Outside this clime, in the United States, for instance, the government has the National Advertising Review Council (NARC) supported by other numerous agencies whose mandates include regulating advertising and other marketing activities. These include the Federal Trade Commission, the Federal Communications Commission, the Food and Drug Administration, the Securities and Exchange Commission, the Environmental Protection Agency, and the Department of Agriculture. These are no different from our regular NAFDAC, FCCP, NSE among others.

To discourage the need for the government to pass additional legislation that would restrict its activities, advertising agencies over there vigorously police themselves to minimize abuses. This group is a strategic alliance among four major trade organizations: the AAAA (American Association of Advertising Agencies), the ANA (Association of National Advertisers), the AAF (American Advertising Federation), and the Council of Better Business Bureaus Inc. Again, this is no different from what our own AAAN, MIPAN, EXMAN, and OAAAN do.

Dr. Olalekan Fadolapo, Registrar/Chief Executive, Advertising Regulatory Council of Nigeria (ARCON)

With these comparisons, it is obvious that the advertising space has made progress that has been long overdue. Indeed, if ARCON will continue to play the unbiased umpire, all critical stakeholders must see it as that and not as a weapon to be brandished and willed according to the whims and caprices of those with the regulatory handle at any time.

There is need for everyone to understand that the government being the moderator must moderate the industry to promote ethical practices. So, if you see anybody complain of the act, let all stakeholders educate such players on the essence of the law and make them see that government is not going to budge. 

Justifying its action, the presidency through the Minister of Information and Culture, Alhaji Lai Mohammed had explained that the signing of ARCON into law by President Muhammadu Buhari was informed by the resolve to strengthen the nation’s integrated marketing communications space.

Feelers from the industry show that many people were not even aware that such a bill was before the national assembly for many years spanning the entirety of the eleven years of former APCON Registrar, Alhaji Garba Kankarofi and Mrs. Ijedi Iyoha who was acting Registrar for a period of about two years.

But coming on board and working as Registrar and now Director General in less than two years, Dr. Olalekan Fadolapo will be a delightful example for Robert Greene. In his controversial 1998 non-fiction best-seller, 48 Laws of Power, Greene, an American author laid down some ground rules with historical backings, observations, and transgressions to guide people in the game of power play. Among the laws that stand out in Greene’s book is the 28th Law, “Enter Action with Boldness.” The lessons of this law are boundless. Following the many strides, reforms, initiatives, and proactive measures Fadolapo has put in place, Greene could have used him as a practical example of this law, had he not written the book decades ago.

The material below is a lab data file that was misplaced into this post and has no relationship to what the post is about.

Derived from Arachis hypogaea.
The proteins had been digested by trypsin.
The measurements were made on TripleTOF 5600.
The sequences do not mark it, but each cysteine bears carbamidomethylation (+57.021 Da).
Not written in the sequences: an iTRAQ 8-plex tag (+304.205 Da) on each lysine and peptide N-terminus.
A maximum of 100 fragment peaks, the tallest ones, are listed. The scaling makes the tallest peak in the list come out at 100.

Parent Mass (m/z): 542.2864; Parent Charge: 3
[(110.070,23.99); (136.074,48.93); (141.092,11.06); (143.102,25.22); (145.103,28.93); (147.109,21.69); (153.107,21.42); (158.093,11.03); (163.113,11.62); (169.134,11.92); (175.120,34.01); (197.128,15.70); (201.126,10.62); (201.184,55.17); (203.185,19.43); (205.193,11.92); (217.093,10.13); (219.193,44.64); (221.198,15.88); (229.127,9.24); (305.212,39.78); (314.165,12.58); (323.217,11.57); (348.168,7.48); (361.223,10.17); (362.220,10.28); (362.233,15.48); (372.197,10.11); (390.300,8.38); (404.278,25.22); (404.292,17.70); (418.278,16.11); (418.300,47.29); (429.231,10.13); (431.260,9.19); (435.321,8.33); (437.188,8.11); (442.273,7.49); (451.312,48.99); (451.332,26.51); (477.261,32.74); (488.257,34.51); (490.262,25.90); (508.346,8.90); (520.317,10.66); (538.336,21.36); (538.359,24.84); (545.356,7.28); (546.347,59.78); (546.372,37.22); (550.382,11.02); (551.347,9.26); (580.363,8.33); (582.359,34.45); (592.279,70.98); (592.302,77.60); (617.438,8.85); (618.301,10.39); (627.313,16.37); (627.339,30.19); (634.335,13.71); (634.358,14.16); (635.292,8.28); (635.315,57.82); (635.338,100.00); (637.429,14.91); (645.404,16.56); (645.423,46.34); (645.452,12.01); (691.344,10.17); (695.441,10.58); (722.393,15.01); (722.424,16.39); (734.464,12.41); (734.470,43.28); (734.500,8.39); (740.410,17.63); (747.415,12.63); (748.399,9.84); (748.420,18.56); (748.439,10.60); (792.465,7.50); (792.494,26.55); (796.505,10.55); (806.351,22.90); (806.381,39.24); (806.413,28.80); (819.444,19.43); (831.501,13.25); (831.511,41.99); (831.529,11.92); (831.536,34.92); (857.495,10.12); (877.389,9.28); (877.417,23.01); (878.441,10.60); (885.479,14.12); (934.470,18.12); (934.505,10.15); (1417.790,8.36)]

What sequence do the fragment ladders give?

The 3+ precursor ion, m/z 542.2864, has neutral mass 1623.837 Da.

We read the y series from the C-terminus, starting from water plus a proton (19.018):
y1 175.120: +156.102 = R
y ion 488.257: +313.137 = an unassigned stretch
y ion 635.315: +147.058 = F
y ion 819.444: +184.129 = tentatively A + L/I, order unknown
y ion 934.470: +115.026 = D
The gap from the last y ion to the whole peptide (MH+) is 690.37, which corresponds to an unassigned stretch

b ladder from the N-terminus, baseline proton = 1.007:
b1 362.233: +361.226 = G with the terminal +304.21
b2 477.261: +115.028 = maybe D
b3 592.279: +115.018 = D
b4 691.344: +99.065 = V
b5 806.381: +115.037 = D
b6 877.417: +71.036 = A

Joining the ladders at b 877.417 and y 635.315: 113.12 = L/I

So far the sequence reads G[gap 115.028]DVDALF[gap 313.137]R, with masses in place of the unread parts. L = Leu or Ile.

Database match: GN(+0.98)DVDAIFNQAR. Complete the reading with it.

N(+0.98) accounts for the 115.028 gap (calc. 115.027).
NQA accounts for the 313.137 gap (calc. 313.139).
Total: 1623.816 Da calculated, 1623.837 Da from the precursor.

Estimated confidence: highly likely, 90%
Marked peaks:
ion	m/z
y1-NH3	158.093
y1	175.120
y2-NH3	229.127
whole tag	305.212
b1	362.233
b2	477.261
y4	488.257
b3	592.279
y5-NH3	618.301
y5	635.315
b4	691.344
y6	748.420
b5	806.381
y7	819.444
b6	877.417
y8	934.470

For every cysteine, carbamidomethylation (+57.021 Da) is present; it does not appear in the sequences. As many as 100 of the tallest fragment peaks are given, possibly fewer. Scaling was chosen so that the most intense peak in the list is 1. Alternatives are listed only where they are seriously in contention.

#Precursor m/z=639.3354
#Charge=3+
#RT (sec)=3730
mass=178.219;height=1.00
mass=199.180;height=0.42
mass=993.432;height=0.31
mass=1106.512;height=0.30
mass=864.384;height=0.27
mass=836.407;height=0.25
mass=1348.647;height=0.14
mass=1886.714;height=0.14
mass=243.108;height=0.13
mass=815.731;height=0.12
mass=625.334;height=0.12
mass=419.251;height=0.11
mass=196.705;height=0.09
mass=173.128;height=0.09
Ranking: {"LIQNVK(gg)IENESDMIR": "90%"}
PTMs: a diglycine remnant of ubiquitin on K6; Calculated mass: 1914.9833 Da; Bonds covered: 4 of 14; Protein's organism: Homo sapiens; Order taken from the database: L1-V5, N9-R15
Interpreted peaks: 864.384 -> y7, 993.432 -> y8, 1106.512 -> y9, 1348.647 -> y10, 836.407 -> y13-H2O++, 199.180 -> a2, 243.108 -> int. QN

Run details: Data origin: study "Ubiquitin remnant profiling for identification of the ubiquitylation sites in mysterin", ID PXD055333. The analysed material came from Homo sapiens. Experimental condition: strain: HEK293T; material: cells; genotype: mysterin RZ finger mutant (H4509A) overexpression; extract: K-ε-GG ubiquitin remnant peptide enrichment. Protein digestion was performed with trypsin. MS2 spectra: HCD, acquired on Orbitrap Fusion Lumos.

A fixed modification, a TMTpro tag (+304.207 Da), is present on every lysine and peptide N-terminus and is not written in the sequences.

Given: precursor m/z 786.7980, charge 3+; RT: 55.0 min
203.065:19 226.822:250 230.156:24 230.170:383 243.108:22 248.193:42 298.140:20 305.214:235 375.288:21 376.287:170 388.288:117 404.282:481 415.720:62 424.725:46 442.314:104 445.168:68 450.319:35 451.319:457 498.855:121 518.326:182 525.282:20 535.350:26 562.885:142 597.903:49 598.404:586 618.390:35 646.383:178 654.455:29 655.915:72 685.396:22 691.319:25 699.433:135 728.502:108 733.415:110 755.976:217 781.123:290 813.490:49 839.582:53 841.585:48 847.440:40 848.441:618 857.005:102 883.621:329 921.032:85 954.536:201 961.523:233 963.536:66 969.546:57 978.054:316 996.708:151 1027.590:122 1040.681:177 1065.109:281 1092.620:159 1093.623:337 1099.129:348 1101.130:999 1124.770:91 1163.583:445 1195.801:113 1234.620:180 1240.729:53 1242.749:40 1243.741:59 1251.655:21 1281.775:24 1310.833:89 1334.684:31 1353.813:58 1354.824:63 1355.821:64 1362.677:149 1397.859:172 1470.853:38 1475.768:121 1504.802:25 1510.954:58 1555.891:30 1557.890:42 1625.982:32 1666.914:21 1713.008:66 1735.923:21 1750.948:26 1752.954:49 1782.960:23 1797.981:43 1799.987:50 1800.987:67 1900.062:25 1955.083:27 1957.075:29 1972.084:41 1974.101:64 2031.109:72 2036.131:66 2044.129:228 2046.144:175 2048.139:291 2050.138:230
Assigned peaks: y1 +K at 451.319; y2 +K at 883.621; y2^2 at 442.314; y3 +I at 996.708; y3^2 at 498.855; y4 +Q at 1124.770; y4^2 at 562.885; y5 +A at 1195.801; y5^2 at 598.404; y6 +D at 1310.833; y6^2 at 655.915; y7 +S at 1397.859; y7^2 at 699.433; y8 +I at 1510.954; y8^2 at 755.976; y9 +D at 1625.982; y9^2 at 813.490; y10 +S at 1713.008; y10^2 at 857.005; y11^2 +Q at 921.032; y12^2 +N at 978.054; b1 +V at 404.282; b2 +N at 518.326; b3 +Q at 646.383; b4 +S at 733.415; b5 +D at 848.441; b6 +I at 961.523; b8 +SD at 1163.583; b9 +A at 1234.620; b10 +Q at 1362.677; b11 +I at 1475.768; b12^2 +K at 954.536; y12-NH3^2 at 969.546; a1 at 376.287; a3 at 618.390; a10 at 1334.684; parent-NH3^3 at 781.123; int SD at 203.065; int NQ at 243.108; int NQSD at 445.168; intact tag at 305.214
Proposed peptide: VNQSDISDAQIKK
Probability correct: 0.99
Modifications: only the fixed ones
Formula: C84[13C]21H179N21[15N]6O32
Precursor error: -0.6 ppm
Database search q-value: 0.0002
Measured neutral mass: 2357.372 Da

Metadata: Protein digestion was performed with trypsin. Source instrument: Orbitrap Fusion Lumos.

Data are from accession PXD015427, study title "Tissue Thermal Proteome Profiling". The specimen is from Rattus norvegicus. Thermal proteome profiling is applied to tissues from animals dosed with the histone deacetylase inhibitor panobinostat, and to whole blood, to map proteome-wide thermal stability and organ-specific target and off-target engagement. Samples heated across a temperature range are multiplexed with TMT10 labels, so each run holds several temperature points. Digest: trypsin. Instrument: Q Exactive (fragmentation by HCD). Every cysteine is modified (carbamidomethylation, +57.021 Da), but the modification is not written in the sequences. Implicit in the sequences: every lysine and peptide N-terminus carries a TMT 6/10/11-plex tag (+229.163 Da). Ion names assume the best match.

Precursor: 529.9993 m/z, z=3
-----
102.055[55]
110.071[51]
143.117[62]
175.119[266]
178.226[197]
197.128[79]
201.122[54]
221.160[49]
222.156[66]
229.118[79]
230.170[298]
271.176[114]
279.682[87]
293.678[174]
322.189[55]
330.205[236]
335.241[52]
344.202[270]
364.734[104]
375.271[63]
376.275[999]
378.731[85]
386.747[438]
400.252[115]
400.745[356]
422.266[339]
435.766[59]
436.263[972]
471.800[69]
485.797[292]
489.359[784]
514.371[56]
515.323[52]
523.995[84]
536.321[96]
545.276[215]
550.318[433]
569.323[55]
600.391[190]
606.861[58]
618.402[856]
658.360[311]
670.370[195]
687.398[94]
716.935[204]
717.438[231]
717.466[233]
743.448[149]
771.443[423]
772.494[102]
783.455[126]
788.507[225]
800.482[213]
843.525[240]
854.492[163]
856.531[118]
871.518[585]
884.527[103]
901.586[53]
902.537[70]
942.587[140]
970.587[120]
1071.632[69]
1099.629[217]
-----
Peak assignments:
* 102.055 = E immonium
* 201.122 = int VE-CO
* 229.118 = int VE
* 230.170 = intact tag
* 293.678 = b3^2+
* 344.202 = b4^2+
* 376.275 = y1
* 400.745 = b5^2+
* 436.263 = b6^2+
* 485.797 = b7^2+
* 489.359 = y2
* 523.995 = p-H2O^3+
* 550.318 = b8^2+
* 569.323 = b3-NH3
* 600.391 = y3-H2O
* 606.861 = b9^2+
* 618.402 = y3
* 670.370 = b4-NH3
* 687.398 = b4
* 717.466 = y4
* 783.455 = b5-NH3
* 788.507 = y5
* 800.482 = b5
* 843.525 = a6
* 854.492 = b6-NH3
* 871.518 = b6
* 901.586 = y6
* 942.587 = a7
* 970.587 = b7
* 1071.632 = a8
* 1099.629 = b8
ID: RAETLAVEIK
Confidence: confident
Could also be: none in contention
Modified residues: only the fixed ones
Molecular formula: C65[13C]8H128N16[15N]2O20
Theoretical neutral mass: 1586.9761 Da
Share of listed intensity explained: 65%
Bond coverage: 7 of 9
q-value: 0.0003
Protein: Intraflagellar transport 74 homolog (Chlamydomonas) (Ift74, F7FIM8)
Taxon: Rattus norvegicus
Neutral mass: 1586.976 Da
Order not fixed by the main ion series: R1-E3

Entering action with boldness on this bill, he jumped on it, seeing it scale the first reading, public hearing, second hearing, third reading from House of Representatives to Senate, and finally the signing into law by the Presidency.

Though signed into law, the gazette on this bill is eagerly been awaited by the industry, especially as it is set to change the dynamics of doing business in the industry. But while we wait, what will this new act portend for the industry? Lai Mohammed Mohammed said that it is the belief of the Federal Government that if properly carried out, the reforms would enable the regulatory body sanitise the advertising regulatory environment, encourage inclusive growth, attract investments to the sector, and enhance the operating environment for practitioners. 

No doubt, from snippets and hints of what the new act portends, there is no doubt that the advertising industry is headed for a new course, changing the direction of its sail as it ploughs through the uncertain waters of the Nigerian economy. But, can the captain of the ship sail alone without alignment with critical stakeholders? The answer is a no.

There is urgent need therefore for the captain here, ARCON to liaise with all critical stakeholders, keep the door for dialogue open, and continuously engage with everyone. This is of utmost importance. The industry is a growing one and cannot afford to subject itself to distracting litigations or degenerate to a level where issues that can be settled on a round table would linger in the courts for decades.